Inventories – who needs them?
Preparing an inventory before letting a property has been common practice for many years. It should provide a realistic description of the property, any furniture and fittings plus describe condition and any damage already present. A good inventory should also reduce the possibility of a dispute at the end of the tenancy. So in reality, both Landlord AND Tenant need an inventory.
According to my Dictionary, and inventory is described as “a detailed list of objects in a particular place” this comes from the Medieval Latin Inventorium “to make a list of”. For the purposes of a rental property this normally includes details of the building itself, any fixtures and fittings plus notes about the condition and cleanliness (often referred to as a schedule of condition).
The basis of an inventory must be to describe accurately the condition of a property including all fixtures, fittings and contents so as to provide a benchmark at the start of the tenancy that both the landlord and tenant can agree to. At the end of a tenancy, this can then be used to compare the condition and accurately gauge whether the condition upon surrender of the property is acceptable.
With the introduction of the laws that require all Tenancy deposits to be registered, it is becoming much more important to have this document available to support any claims at the end of a tenancy. This is especially true where a dispute is raised because neither party will agree with the other – sometimes about material things or sometimes about perceived costs.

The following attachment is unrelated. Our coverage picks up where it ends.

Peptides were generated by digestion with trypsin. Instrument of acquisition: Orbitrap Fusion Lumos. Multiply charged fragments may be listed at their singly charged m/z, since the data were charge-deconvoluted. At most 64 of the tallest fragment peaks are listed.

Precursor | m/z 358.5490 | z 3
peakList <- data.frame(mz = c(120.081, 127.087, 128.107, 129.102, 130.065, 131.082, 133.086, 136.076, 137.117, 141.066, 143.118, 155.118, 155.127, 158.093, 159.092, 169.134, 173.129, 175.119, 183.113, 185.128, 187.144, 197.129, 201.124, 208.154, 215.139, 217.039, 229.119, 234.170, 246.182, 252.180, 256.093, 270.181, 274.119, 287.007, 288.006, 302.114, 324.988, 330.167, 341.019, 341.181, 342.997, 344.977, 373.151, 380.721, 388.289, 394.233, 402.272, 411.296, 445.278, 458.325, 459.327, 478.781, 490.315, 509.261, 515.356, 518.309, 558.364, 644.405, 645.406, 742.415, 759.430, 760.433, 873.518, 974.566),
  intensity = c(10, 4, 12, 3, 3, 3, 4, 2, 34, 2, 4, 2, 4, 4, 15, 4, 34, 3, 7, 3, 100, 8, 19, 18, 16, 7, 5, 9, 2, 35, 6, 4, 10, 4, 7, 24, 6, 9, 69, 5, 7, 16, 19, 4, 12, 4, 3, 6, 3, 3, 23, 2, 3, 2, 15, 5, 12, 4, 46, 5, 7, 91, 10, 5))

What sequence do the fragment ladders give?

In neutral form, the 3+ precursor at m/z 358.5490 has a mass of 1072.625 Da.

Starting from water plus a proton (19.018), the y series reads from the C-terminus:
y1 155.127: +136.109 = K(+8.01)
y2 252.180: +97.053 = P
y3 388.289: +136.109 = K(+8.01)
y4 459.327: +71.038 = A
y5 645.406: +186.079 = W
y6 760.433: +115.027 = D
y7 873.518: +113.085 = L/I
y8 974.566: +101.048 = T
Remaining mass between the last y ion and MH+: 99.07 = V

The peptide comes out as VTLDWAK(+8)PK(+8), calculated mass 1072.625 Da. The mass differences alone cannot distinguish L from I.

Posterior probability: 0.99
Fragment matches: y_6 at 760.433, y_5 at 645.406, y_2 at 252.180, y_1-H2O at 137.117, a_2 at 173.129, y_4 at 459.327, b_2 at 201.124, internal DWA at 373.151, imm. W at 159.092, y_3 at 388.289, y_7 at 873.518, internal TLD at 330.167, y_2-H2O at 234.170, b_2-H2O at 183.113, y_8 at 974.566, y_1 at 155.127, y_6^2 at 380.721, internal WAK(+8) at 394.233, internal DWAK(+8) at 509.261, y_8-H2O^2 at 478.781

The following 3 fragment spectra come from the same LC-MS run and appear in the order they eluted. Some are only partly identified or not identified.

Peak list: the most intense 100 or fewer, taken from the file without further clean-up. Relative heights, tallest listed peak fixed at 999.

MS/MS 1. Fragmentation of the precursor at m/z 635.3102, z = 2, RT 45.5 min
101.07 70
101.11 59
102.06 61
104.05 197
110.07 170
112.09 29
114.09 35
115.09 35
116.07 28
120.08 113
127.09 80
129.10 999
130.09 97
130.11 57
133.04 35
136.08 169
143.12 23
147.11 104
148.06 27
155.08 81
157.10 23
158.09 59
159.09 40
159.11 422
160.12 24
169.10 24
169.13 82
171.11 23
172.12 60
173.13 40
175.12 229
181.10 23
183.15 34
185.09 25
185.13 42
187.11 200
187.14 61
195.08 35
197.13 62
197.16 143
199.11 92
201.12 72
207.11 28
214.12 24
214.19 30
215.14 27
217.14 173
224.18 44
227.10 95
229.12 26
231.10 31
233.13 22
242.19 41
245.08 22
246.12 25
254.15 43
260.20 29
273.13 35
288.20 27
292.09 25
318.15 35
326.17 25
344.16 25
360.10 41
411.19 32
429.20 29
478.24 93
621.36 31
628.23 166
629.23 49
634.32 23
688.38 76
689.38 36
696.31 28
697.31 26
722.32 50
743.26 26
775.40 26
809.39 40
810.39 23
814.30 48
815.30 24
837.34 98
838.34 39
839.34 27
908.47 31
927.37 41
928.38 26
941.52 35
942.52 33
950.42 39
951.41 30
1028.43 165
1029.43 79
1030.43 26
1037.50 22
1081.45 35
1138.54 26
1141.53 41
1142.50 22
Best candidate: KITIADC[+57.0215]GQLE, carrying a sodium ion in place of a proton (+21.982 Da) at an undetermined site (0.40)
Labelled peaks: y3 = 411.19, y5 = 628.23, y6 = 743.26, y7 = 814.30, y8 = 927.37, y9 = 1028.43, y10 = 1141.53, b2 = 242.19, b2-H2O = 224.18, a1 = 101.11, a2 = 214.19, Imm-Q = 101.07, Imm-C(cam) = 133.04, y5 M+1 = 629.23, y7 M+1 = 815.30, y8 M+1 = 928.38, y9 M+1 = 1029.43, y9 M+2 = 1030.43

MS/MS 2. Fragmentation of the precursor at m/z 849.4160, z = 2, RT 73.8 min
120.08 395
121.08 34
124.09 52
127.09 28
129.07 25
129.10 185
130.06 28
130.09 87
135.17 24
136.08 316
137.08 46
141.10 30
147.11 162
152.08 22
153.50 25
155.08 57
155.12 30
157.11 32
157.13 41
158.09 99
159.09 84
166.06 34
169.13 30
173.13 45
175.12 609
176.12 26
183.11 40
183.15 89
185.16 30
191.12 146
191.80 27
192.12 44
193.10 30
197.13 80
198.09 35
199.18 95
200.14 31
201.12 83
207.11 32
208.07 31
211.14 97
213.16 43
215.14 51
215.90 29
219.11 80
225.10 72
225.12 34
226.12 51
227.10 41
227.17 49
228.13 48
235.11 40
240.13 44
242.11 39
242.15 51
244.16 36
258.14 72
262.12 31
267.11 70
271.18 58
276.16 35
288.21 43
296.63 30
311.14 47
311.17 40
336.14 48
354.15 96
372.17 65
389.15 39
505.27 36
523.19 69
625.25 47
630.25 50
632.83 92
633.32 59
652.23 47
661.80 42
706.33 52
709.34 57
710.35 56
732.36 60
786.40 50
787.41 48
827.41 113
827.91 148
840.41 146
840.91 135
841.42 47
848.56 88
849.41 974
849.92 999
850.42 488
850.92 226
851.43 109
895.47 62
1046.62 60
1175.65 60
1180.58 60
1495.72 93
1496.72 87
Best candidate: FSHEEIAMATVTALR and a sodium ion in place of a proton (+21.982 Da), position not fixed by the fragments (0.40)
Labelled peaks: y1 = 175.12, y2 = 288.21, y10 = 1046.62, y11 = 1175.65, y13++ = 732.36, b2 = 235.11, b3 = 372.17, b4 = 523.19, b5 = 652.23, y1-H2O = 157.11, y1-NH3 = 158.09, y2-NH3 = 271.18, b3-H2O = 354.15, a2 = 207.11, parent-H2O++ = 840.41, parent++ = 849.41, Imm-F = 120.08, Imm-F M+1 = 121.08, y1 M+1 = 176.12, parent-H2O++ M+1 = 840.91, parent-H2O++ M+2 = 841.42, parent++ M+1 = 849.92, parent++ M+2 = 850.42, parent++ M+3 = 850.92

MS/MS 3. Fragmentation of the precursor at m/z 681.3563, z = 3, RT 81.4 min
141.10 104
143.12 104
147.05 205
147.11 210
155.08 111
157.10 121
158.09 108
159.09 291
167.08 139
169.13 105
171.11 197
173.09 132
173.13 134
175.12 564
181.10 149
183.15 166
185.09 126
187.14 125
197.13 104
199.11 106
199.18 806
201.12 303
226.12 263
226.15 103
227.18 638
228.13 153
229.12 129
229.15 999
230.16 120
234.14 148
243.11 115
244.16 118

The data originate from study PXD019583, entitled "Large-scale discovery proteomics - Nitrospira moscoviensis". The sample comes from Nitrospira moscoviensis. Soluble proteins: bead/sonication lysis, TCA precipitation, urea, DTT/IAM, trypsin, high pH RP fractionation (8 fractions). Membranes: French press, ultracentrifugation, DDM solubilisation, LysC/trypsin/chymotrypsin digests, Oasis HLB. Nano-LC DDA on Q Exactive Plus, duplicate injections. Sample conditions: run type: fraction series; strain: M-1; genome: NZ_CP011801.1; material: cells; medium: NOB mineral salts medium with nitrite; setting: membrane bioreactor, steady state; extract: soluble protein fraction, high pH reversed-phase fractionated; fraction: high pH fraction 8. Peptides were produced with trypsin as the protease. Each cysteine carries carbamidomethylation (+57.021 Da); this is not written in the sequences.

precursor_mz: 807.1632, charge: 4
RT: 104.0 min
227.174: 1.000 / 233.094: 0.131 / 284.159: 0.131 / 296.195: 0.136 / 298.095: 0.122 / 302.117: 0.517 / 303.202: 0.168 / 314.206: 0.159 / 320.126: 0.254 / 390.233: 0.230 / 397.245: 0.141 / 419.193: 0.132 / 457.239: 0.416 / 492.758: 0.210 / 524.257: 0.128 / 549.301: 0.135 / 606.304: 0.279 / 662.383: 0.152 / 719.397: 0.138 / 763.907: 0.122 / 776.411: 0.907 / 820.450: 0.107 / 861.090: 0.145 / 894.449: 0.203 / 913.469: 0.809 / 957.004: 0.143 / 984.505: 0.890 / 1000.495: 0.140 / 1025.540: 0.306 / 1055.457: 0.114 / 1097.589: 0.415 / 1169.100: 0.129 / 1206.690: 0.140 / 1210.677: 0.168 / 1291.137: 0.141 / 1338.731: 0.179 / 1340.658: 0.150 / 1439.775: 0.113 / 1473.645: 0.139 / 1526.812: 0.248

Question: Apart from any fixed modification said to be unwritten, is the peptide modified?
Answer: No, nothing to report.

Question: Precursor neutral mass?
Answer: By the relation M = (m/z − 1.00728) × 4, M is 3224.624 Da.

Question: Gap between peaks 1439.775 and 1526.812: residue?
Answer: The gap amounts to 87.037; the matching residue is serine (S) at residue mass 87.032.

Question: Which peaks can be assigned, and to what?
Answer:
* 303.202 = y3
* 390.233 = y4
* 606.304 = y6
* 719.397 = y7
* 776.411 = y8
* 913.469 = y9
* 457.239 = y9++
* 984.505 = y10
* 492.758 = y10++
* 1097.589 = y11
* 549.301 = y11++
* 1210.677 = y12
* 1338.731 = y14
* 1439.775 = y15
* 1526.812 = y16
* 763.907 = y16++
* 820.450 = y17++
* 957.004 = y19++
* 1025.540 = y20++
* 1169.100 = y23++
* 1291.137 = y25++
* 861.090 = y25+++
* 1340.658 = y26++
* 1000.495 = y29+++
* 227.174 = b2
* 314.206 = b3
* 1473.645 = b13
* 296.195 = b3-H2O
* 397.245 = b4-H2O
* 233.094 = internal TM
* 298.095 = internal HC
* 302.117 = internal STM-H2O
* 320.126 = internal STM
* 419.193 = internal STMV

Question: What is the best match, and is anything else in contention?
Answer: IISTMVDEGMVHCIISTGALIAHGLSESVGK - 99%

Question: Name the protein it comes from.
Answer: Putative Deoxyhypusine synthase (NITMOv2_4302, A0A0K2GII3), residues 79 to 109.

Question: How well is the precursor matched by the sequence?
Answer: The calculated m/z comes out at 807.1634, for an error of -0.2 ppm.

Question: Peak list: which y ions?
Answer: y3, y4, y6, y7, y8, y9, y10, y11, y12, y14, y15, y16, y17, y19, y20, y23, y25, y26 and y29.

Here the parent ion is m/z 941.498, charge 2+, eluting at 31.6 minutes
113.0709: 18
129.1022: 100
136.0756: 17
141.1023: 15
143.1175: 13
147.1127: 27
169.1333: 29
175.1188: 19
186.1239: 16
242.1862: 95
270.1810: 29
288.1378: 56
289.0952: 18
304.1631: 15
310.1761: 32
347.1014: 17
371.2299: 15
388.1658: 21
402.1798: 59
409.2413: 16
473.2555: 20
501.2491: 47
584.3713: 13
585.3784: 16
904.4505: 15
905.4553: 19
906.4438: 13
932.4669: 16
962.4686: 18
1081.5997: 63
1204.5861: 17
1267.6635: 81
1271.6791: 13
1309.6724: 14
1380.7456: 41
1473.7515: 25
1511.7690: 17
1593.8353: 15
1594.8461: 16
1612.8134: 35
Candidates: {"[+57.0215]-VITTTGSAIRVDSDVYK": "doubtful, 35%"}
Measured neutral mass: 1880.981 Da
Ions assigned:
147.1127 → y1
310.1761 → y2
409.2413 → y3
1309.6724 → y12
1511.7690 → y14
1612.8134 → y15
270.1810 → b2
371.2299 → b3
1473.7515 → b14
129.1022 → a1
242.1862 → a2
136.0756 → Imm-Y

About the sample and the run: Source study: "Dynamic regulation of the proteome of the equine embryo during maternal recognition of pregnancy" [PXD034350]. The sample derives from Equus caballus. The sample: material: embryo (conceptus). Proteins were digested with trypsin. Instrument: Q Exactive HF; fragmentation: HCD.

Example 1 – possible scenario
Landlord wants to claim for a missing item at the end of the tenancy. If the original inventory shows this item (I prefer to have a photograph also) then it is highly likely that and independent arbitration would find in favour of the landlord and allow them the cost of replacement from the tenants deposit.
Example 2 – Actual case
A Landlord wanted to claim that a garden required professional landscaping due to negligence of the tenant. Whilst the condition of the garden was not great at the end of the tenancy, the tenant accepted this and offered either to come and put it right or pay for it to be done. The claim by the landlord was vastly inflated so was disputed by the tenant. The original inventory and pictures showed that the condition of the garden at the start of the tenancy was not great, and therefore the costs of the landlord were declined. In this case the tenant benefited from the inventory.
Ultimately, the inventory is about fairness:-
If you rent a property as tenant, you have obligations to look after the property and keep it in good condition then hand it back in reasonable and similar condition allowing for fair wear & tear. Any more than this and you will have to pay to put it right.
If you are a landlord you will have to allow for reasonable use & occupation and whatever wear & tear comes with it. You can’t expect the property to be improved or handed back in identical condition. A few scuffs and scrapes will have to be tolerated and is actually seen as your responsibility.